Tag Archives: eating disorders

Co-Occurring Mental Illness: Eating Disorders and SUDs

co-occurring mental illness

February 25 - March 3, 2019, is National Eating Disorders Awareness Week or NEDA. It is vital that people across America open up a dialogue about food, body image, eating disorders, and co-occurring mental illness. Such conditions include Anorexia Nervosa (AN), Bulimia Nervosa (BN), Binge Eating Disorder (BED), Avoidant-Restrictive Food Intake Disorder (ARFID). As many as 20 million women and 10 million men will contend with one of the above disorders at some point in their lives, according to the National Eating Disorder Association.

Eating disorders affect people from all walks of life, regardless of age or gender. Moreover, a person can have an unhealthy relationship with food even if she or he does not meet all the specific criteria for one or more of these complex bio-social illnesses. Naturally, there is much stigma surrounding conditions like AN or BN. Experts refer to these cases as Other Specified Feeding or Eating Disorder or OSFED. Any eating disorder, like most other mental health conditions recognized in the Diagnostic and Statistical Manual of Mental Disorders (Fifth Edition), can be fatal if left untreated.

Mental health conditions involving food intake or body image are many. Disordered eating can go unnoticed for years due to societal pressure to look a certain way. What’s more, even those who appear to be at the peak of physical fitness can be suffering from an eating disorder. Many professional athletes place enormous dietary restrictions on themselves or have them imposed by coaches. In many sports, being lighter can mean a competitive edge against an opponent, i.e., cycling, gymnastics, or horse racing. Many professional athletes require assistance.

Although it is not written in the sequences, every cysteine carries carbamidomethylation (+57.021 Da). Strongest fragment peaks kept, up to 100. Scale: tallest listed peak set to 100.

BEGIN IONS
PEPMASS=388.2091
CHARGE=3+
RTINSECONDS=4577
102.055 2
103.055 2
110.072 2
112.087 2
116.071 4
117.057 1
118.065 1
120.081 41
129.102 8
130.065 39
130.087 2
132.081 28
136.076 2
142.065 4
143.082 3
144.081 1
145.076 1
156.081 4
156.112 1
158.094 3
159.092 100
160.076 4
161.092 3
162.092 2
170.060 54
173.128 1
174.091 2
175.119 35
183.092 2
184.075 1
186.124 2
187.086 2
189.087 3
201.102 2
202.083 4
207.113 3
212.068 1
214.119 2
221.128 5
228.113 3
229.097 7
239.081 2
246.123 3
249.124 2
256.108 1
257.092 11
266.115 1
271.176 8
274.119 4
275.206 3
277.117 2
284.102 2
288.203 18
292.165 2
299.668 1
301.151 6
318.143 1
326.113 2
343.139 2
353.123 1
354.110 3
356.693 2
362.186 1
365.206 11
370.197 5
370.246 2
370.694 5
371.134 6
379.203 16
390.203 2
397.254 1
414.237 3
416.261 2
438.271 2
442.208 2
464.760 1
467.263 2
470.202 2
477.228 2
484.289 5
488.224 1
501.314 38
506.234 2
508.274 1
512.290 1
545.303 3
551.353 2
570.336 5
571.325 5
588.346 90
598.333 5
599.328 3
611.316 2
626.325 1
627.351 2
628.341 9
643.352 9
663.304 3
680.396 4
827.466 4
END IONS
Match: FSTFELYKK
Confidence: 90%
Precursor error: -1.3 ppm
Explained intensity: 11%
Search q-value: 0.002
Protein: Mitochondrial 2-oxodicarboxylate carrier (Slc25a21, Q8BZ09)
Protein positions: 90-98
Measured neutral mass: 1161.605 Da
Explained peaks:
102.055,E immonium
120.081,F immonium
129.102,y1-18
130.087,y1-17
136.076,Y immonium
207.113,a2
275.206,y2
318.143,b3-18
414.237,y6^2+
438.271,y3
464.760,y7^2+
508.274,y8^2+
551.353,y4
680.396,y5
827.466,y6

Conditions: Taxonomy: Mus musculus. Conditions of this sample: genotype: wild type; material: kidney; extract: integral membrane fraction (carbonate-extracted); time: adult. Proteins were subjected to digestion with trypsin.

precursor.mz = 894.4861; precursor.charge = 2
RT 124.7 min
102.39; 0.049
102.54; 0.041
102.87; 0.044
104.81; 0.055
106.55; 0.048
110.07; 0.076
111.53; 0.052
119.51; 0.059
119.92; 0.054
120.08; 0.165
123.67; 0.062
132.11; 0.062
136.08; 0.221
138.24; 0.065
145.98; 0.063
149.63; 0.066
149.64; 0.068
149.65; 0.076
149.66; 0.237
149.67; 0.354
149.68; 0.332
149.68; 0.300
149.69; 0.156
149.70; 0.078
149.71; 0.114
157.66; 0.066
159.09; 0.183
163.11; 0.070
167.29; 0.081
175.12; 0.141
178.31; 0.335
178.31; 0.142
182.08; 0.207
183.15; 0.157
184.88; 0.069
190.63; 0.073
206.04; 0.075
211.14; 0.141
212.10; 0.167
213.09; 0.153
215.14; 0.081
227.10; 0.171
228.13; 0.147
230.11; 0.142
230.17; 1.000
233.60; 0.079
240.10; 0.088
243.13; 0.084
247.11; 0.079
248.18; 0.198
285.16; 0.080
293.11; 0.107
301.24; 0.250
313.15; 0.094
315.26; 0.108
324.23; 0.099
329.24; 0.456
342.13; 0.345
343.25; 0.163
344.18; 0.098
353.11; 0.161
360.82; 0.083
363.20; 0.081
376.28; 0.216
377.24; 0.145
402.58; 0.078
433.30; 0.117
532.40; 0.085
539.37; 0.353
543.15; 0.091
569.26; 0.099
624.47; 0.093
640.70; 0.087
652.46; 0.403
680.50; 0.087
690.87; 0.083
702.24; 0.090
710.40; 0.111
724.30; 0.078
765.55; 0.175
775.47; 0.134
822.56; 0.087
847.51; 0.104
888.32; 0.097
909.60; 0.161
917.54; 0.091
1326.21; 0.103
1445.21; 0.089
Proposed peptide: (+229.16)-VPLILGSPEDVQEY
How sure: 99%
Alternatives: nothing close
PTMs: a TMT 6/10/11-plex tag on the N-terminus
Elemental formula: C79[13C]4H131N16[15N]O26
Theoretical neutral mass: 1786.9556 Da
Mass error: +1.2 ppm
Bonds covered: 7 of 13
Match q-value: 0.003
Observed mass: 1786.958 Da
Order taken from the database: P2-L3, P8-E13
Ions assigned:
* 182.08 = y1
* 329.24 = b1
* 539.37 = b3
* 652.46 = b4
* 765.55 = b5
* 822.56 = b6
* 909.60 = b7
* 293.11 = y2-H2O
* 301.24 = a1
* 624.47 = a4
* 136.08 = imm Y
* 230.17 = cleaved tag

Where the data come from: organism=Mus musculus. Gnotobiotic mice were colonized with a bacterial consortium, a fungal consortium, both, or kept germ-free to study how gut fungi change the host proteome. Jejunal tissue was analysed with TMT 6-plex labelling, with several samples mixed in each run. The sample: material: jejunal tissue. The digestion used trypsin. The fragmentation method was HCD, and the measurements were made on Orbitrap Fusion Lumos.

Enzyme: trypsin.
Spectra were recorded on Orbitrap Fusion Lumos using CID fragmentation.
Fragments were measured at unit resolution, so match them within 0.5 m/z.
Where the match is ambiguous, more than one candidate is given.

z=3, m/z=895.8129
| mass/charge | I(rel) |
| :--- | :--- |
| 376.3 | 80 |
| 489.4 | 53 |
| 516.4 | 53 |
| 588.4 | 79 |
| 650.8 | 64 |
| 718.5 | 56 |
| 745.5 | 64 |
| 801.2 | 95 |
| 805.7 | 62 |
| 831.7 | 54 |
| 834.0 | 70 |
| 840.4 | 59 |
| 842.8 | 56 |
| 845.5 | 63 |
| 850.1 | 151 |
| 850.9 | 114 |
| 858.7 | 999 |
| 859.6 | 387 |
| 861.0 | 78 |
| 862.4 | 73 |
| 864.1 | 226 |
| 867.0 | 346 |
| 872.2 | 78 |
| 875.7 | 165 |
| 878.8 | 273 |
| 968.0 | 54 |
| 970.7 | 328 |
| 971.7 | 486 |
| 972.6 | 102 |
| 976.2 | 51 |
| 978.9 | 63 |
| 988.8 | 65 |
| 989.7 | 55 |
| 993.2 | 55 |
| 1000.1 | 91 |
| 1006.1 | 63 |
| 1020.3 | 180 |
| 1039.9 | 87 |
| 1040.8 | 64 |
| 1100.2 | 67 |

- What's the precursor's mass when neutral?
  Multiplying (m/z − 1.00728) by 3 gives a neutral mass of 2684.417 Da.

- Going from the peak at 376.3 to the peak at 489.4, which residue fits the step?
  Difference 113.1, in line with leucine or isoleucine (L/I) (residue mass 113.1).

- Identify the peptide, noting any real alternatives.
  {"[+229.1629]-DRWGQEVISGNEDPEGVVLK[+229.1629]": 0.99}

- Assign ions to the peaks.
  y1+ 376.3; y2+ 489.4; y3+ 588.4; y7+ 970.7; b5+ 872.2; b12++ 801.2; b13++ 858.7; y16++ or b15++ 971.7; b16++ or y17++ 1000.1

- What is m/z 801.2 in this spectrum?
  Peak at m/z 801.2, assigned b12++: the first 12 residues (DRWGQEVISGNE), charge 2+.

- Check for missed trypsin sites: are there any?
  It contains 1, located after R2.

Male Athletes With Eating Disorders

While most people associate eating disorders as conditions usually affecting women, men struggle too. Millions of males, of all ages, battle with eating disorders at some point in their life and many of them are athletes. This week, Soledad O’Brien probed the dark side of athletics for Real Sports with Bryant Gumbel. O’Brien points out that a third of people struggling with an eating disorder are men; she goes on to highlight how athletes are at a heightened risk.

What makes you a great, elite athlete can also make you ‘great,’ if you will, at having an eating disorder,” O’Brien shares with Men’s Health in an interview. She adds, “I think what can first be read as commitment eventually becomes dedication gone horribly wrong.”

Please take a moment to watch a clip on the subject from Real Sports:


If you are having trouble watching, please click here.

Eating Disorder and Co-Occurring Mental Illness

Some people meet the criteria for both eating disorder and co-occurring mental illness. Anxiety, substance abuse, obsessive-compulsive disorder, depression, or post-traumatic stress disorder plague many people who struggle with eating disorders. Fortunately, a full recovery from an eating disorder and dual diagnosis are possible. It is vital that such individuals receive treatment for each condition simultaneously for successful recovery outcomes.

The National Eating Disorders Association shares that up to 50% of individuals with eating disorders abused alcohol or illicit drugs. The most commonly misused substances by persons with eating disorders are alcohol, laxatives, emetics, diuretics, amphetamines, heroin, and cocaine. Furthermore, some 35 percent of people with substance use disorders or SUDs also have a co-occurring eating disorder.

co-occurring disorder

Please watch a short video on the subject: